Some of you may remember when we announced (May 9, 2021, to be exact) that we were branching out and adding a record label to the Grim Dystopian brand. Here we sit, still no releases, but that is not because we did not try! It is extremely difficult to start a label amid a global pandemic, and there are more politics involved than we had anticipated…
You can imagine there was a lot happening behind the scenes far before we announced the label. If you know me, I am the biggest “girl scout” there is. We did all the right things; we applied for a DBA, we met with our tax guy, and we even met with a business lawyer to draft a legal contract to serve as an agreement between us and the bands.
Before we did all that, we had to decide why we were doing this and what would set us apart from other labels. Our idea came to us while brainstorming with the lawyer (she was cool and had great ideas). We wanted to be the label that got underground bands with a small-er-ish following recognized, in a perfect world, by a larger label (if you think about it, it is the same concept as the podcast with some strategy sprinkled in). From a financial standpoint, we were not quitting our day jobs – nor did we want to. Our goal was never anything like Nuclear Blast. Our goal was to push ourselves out of our comfort zone, continue to evolve Grim Dystopian, and do cool label shit with cool bands. The details of our contract did in fact have a lot of legal jargon to cover our asses, but to summarize, we would agree on media type (CD, Vinyl, etc.), quantity, work with a production company, cover the costs up front, and then we would split the physical copies down the middle. The band would do what they wanted (sell them, give them away, whatever) with their share, and we would do what we want with our share. We were hoping to recoup the cost of the physical media, so we were planning to have a webstore to sell our share of ‘merch’.
The lawyer requested we build a business case so she could get a better understanding of what we were after. We picked two bands for our first release(s). We agreed on a local re-issue and a compilation type thing with a band called Stench Price (Peter is the best) based (primarily) out of Siberia. Danny Lilker played on Stench Price, so there is the local tie with Siberia; I know, random.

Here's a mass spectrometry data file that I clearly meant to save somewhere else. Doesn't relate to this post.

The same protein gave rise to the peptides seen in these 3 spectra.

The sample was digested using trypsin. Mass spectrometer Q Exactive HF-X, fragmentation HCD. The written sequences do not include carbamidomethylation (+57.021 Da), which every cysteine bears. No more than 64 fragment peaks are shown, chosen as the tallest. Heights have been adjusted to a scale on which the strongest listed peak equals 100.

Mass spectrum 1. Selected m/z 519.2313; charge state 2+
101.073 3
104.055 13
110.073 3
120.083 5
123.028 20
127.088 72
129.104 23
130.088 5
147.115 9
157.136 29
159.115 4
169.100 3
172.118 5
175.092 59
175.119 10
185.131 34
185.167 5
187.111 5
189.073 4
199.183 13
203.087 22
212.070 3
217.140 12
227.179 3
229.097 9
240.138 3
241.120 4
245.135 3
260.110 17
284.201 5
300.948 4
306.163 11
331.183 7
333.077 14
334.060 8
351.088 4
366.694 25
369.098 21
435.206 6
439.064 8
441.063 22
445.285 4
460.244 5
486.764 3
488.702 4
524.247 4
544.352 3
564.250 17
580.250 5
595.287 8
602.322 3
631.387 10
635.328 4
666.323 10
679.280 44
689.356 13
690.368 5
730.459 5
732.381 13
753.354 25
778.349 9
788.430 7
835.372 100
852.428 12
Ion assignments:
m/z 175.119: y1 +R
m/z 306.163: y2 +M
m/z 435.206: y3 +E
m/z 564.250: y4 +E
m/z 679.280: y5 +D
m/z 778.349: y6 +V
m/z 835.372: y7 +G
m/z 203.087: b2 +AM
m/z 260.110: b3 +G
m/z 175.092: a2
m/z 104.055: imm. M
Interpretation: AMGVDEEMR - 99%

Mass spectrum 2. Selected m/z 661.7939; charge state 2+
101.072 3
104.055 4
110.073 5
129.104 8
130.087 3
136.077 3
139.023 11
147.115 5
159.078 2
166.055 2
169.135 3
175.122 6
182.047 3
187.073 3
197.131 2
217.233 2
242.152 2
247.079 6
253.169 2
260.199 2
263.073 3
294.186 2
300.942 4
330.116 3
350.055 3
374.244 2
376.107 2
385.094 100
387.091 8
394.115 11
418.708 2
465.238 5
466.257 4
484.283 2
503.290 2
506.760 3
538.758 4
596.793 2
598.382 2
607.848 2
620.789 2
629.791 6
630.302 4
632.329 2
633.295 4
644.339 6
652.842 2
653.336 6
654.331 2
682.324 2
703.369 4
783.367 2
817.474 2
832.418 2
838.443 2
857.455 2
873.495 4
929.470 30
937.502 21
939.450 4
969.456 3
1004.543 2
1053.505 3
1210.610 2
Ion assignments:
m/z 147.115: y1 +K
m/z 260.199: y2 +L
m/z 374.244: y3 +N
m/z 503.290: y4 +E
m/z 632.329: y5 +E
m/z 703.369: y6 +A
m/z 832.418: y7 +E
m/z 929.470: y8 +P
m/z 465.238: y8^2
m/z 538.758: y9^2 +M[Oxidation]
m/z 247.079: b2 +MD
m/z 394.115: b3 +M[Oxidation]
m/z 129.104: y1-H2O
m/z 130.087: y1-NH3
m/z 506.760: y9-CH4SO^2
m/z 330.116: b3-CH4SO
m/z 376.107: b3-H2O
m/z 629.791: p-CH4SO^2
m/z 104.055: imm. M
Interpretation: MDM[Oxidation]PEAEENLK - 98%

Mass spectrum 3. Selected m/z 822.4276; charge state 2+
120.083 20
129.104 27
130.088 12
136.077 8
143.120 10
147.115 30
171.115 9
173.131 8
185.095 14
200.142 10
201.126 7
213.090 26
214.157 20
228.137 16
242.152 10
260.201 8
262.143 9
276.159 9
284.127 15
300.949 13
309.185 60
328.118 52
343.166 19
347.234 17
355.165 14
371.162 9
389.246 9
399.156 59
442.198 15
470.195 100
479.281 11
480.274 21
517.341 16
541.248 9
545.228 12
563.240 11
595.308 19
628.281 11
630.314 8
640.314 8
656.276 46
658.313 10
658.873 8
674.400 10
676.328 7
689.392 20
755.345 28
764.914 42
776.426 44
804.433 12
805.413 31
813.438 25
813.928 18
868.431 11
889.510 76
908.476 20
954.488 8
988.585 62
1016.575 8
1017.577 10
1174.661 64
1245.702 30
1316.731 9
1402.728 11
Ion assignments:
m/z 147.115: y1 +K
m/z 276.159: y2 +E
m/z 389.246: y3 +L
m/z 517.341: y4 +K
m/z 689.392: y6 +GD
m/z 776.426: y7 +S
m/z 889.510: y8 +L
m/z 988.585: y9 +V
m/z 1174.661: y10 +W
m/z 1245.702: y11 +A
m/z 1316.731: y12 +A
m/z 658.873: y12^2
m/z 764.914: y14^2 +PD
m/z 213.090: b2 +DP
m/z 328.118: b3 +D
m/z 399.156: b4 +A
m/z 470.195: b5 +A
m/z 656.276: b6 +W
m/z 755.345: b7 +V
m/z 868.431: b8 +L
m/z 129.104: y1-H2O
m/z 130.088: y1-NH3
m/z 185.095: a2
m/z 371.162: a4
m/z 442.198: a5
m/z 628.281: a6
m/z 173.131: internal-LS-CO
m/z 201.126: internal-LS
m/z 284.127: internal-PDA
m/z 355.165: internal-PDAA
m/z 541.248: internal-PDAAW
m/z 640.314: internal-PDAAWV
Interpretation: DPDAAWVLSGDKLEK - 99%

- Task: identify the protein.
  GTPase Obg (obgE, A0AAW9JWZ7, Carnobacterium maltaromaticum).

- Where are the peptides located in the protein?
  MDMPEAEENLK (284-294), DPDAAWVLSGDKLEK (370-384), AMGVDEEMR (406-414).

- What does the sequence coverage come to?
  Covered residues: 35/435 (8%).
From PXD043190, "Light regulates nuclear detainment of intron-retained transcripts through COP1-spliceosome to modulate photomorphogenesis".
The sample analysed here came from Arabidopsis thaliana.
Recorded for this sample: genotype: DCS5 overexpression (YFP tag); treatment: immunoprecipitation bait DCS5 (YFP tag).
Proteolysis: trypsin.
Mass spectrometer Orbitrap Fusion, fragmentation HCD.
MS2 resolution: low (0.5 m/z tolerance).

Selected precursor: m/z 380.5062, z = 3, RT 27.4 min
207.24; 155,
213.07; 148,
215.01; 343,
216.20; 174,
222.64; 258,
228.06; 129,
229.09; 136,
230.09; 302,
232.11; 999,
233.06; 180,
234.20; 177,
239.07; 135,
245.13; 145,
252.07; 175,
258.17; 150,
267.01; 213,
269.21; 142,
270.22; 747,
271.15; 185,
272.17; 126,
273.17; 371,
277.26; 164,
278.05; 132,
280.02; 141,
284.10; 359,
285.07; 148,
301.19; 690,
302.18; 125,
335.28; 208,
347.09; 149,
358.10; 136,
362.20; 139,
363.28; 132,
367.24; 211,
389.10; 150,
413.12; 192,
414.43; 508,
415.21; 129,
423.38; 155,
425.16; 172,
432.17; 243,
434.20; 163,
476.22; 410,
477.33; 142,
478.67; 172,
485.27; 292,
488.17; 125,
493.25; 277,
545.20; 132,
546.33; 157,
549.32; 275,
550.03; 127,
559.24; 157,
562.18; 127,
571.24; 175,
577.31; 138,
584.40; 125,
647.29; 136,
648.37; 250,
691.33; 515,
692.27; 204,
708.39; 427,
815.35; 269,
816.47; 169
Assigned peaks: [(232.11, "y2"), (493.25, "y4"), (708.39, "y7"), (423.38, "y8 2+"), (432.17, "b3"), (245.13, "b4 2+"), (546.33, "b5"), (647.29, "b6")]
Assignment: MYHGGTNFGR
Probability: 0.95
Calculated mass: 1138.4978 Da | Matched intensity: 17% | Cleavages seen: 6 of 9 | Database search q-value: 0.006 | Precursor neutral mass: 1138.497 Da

Peter was already on board since he approached us to see if we were interested (it was right around the time we announced the label). The concept for Stench Price was a little unconventional to us just starting out, but the idea was that a couple record labels would be involved to keep costs down. At first, things were stalled due to the pandemic. Production times were over a year out and cost for materials was insane. We stayed connected with Peter for several months and when things calmed down, he put us in touch with the other labels. That is when we found out that the ‘main’ record label for this project just wanted our financial involvement, meaning there would be no mention of Grim on this release. We hand over money, we get a cut of the records to sell and end of deal. Not ideal for us just starting out and trying to expand our brand. We respectfully backed away from that scenario, which sucked because we really enjoy Peter, and we love Stench Price.
Ken and I did some digging and decided on a local re-issue we wanted to release during the same time. We reached out to one of the band members and very good friend to get their thoughts, insight, and most importantly, their support for the re-issue. Turns out, he was just as stoked as we were. I asked him to reach out to the other band member to get their buy in (to this day, I am not sure if I am happy or sad that I requested that).
Around this same time, we had the finalized copy of the label contract, so we sent it over to the two of them for review. I guess to a band just starting out, it reads like a cool deal. If you are NOT a band just starting out, and someone is looking to reissue something you did years ago before you made it in a ‘mammoth’ band, we sound like douchebags. Well, to their manager anyways. In a nutshell, the answer was no, and I was devastated. Clearly (or maybe not so clearly) our entire goal was to be the opposite of douchebags. Not to mention, we put our friend in a shitty spot. He had to deliver the bad news us; the other band member never responded to the contract email I sent. We decided against following up.
Here we are, two deals gone sideways for two completely different reasons. I started re-evaluating everything, the show, the label, and my confidence. Ken was the grim cheerleader and had to talk me into recording the show every week for about two months; my inspiration was just punched on the face.
We have not talked too much about the label since that happened. The most important thing to me, above anything else, is to remain a fan of the scene. I can see why people become jaded and untrusting; you really need thick skin and the ability to champion for your brand without letting feelings get in the way – something I clearly need to work on. We moved past it and giggle about it, but I have been very hesitant to revisit the label. We likely will at some point – we are not quitters, but we are not suckers either.
Turns out you need iron tusks to be a player in this sport.